Gay and Lesbian Humanist

Spring 2001

Love in a Different Climate: men who have sex with men in India, by Jeremy Seabrook

reviewed by Jim Herrick

The key phrase is in the subtitle – “Men who have sex with men”. The structure of homosexual behaviour in India involves, on the whole, sexual activities rather than homosexual relationships. Many of those who indulge in “homosex” are married, claim that they are not gay but satisfying a quick desire, or are sex workers.

Jeremy Seabrook has based his book on a survey of men in the Park in New Delhi. He has interviewed 75 men who cruise in the Park. They may not be representative of homosexuals in India as a whole, but they do give us a window on a usually invisible group. The ages range from 20 and under to 51-60 with the majority being in the 21-40 bracket; 29 of them are married. They vary considerably from the men who come “to enjoy” but do not consider themselves part of any minority community to those accepting cruising in the Park as a regular activity. There is a machismo to those who do not accept penetration and do not regard themselves as gay, while those who play a passive role form a subgroup with mutual support.

A small number of them identify as “gay”, but most disclaim responsibility for what they are doing: “Women will not give me the sexual variety I want”; “I do it for relief”; “I will get married later on”. This is not surprising where the social pressure to marry is almost inescapable, and where there is no recognition of sexual minorities. Article 377 of the Penal Code that criminalises “acts against the order of nature” is a legacy of the colonial system. It is not frequently put into effect: occasionally a group of police descend on the Park, capture a few in the jungle with their pants down, and then take bribes to set them free. There is a suggestion that the police might themselves enjoy such raids. In the longer term a tradition of Urdu love poems between men and of young men holding hands in the street (which I have frequently seen) is accepted. Ironically, wider knowledge of homosexuality might lead to encroaching stigma.

Twenty-five per cent of those interviewed knew of their desires before they were 16, while 23.7 per cent were not aware of their sexual feelings until over the age of 22. There is not the youth culture found in Western gay communities: on the contrary, there is considerable respect for older men, and in some cases initiation has taken place between an older and younger man, perhaps a teacher, or older cousin, apparently to the pleasure of both parties.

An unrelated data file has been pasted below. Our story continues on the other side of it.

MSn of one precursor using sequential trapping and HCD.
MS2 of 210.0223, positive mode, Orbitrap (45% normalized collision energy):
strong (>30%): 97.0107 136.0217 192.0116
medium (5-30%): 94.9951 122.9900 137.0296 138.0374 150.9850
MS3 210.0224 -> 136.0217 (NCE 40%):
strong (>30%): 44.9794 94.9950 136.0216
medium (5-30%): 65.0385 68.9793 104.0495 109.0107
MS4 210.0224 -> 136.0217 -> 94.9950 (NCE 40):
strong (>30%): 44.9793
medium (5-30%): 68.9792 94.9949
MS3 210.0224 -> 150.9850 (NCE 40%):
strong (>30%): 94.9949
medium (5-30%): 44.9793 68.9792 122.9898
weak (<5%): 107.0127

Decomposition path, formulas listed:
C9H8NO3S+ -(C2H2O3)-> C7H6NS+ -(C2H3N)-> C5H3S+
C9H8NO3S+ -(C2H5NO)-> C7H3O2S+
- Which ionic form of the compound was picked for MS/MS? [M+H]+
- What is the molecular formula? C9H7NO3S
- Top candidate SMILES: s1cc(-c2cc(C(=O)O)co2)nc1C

There is little knowledge of the transmission of sexual diseases. Some think that unprotected sex is better because the passage of semen strengthens the recipient. There is a belief in the Park that AIDS is caught from Westerners or contact with the vagina. Most commentators think that AIDS is likely to be a huge problem in India in the future – not seen as specifically a homosexual problem. Undercover and sometimes anonymous sex is ideal for transmission: for example, meetings at bus stops, on trains, with truckers.

Sexual life in the villages, which are still the largest part of Indian life, is hidden: but men talk of seduction within extended families and in the privacy of the countryside. The exhausting workload of many men also affects their ability to find a satisfying sex life.

The Gandhian tradition of belief in continence and celibacy has influenced many Hindu fundamentalists. Homosex is seen as coming from the decadent West. Certainly it is within the young middle class that the few long-term loving relationships are found. Many in the Park express desire for sex where it is quiet and private and there is time to enjoy lovemaking.

Jeremy Seabrook was accused by an Indian of being an “imperialist of compassion”. I don’t think he is taking advantage of those he interviews, rather advancing understanding for everyone. The social observations are the bones of the book, but the flesh is in the personal accounts of many Indian homosexuals. Their excitements and frustrations come through.

Seabrook demonstrates his understanding of the complexity of the culture he is trying to understand in an interview with a widower who articulates the integration of his own ambiguous sexuality. He has accepted in himself “son, husband, father, engineer, Hindu, Hindi and English speaker, lover, friend”. At a mature stage of his life he comes to accept that “a same-sex relationship is a force for integration, a sign of completeness and wholeness: it doesn’t threaten to overwhelm or crowd out the rest”.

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Created : Sunday, 2001-05-13 / Last updated : Wednesday, 2007-12-12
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